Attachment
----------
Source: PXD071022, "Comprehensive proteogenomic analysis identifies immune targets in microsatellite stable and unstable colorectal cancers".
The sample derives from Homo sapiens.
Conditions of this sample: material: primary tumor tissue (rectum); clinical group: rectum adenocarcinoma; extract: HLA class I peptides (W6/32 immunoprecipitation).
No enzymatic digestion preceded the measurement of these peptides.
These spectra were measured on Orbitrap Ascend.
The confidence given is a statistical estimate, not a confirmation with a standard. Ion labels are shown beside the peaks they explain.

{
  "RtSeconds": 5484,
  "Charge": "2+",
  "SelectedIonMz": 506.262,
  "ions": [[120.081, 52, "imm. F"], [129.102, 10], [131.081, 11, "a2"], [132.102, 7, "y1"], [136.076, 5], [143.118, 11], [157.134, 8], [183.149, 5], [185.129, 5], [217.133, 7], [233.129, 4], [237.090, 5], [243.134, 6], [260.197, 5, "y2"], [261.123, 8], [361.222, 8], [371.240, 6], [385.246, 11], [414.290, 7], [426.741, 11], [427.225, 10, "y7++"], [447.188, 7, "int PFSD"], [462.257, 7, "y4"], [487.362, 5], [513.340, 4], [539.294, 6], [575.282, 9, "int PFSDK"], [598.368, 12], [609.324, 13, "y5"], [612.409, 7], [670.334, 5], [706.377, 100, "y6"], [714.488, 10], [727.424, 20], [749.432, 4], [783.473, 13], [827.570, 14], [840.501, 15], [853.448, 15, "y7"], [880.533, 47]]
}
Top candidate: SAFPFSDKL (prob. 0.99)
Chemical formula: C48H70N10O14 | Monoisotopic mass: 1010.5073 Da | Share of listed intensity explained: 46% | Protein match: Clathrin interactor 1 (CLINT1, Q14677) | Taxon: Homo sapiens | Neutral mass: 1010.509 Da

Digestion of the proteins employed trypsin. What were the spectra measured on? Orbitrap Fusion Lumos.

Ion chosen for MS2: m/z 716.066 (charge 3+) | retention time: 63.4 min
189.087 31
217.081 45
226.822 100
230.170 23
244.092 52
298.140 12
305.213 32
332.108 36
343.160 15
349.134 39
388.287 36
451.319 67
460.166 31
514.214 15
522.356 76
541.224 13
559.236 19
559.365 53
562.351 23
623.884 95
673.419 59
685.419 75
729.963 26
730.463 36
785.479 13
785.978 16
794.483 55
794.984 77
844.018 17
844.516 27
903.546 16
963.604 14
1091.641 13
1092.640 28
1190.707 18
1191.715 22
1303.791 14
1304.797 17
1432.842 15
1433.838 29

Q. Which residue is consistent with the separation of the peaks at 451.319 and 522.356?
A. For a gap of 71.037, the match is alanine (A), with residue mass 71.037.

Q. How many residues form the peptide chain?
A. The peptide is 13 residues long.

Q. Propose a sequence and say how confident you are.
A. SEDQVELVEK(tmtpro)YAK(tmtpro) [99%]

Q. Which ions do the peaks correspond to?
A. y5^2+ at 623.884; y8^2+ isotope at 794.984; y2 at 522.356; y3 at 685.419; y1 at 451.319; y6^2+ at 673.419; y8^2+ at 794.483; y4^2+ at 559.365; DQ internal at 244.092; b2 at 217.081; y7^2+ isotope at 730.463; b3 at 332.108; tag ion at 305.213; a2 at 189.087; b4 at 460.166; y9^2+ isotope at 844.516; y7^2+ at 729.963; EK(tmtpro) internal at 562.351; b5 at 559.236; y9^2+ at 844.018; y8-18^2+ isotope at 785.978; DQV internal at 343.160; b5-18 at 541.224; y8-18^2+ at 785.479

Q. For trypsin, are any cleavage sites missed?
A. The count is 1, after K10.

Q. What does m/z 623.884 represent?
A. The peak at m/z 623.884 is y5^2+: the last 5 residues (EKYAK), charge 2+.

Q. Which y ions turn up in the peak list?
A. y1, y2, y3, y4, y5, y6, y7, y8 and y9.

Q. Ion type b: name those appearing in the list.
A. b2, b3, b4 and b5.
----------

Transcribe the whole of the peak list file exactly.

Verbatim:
Source: PXD071022, "Comprehensive proteogenomic analysis identifies immune targets in microsatellite stable and unstable colorectal cancers".
The sample derives from Homo sapiens.
Conditions of this sample: material: primary tumor tissue (rectum); clinical group: rectum adenocarcinoma; extract: HLA class I peptides (W6/32 immunoprecipitation).
No enzymatic digestion preceded the measurement of these peptides.
These spectra were measured on Orbitrap Ascend.
The confidence given is a statistical estimate, not a confirmation with a standard. Ion labels are shown beside the peaks they explain.

{
  "RtSeconds": 5484,
  "Charge": "2+",
  "SelectedIonMz": 506.262,
  "ions": [[120.081, 52, "imm. F"], [129.102, 10], [131.081, 11, "a2"], [132.102, 7, "y1"], [136.076, 5], [143.118, 11], [157.134, 8], [183.149, 5], [185.129, 5], [217.133, 7], [233.129, 4], [237.090, 5], [243.134, 6], [260.197, 5, "y2"], [261.123, 8], [361.222, 8], [371.240, 6], [385.246, 11], [414.290, 7], [426.741, 11], [427.225, 10, "y7++"], [447.188, 7, "int PFSD"], [462.257, 7, "y4"], [487.362, 5], [513.340, 4], [539.294, 6], [575.282, 9, "int PFSDK"], [598.368, 12], [609.324, 13, "y5"], [612.409, 7], [670.334, 5], [706.377, 100, "y6"], [714.488, 10], [727.424, 20], [749.432, 4], [783.473, 13], [827.570, 14], [840.501, 15], [853.448, 15, "y7"], [880.533, 47]]
}
Top candidate: SAFPFSDKL (prob. 0.99)
Chemical formula: C48H70N10O14 | Monoisotopic mass: 1010.5073 Da | Share of listed intensity explained: 46% | Protein match: Clathrin interactor 1 (CLINT1, Q14677) | Taxon: Homo sapiens | Neutral mass: 1010.509 Da

Digestion of the proteins employed trypsin. What were the spectra measured on? Orbitrap Fusion Lumos.

Ion chosen for MS2: m/z 716.066 (charge 3+) | retention time: 63.4 min
189.087 31
217.081 45
226.822 100
230.170 23
244.092 52
298.140 12
305.213 32
332.108 36
343.160 15
349.134 39
388.287 36
451.319 67
460.166 31
514.214 15
522.356 76
541.224 13
559.236 19
559.365 53
562.351 23
623.884 95
673.419 59
685.419 75
729.963 26
730.463 36
785.479 13
785.978 16
794.483 55
794.984 77
844.018 17
844.516 27
903.546 16
963.604 14
1091.641 13
1092.640 28
1190.707 18
1191.715 22
1303.791 14
1304.797 17
1432.842 15
1433.838 29

Q. Which residue is consistent with the separation of the peaks at 451.319 and 522.356?
A. For a gap of 71.037, the match is alanine (A), with residue mass 71.037.

Q. How many residues form the peptide chain?
A. The peptide is 13 residues long.

Q. Propose a sequence and say how confident you are.
A. SEDQVELVEK(tmtpro)YAK(tmtpro) [99%]

Q. Which ions do the peaks correspond to?
A. y5^2+ at 623.884; y8^2+ isotope at 794.984; y2 at 522.356; y3 at 685.419; y1 at 451.319; y6^2+ at 673.419; y8^2+ at 794.483; y4^2+ at 559.365; DQ internal at 244.092; b2 at 217.081; y7^2+ isotope at 730.463; b3 at 332.108; tag ion at 305.213; a2 at 189.087; b4 at 460.166; y9^2+ isotope at 844.516; y7^2+ at 729.963; EK(tmtpro) internal at 562.351; b5 at 559.236; y9^2+ at 844.018; y8-18^2+ isotope at 785.978; DQV internal at 343.160; b5-18 at 541.224; y8-18^2+ at 785.479

Q. For trypsin, are any cleavage sites missed?
A. The count is 1, after K10.

Q. What does m/z 623.884 represent?
A. The peak at m/z 623.884 is y5^2+: the last 5 residues (EKYAK), charge 2+.

Q. Which y ions turn up in the peak list?
A. y1, y2, y3, y4, y5, y6, y7, y8 and y9.

Q. Ion type b: name those appearing in the list.
A. b2, b3, b4 and b5.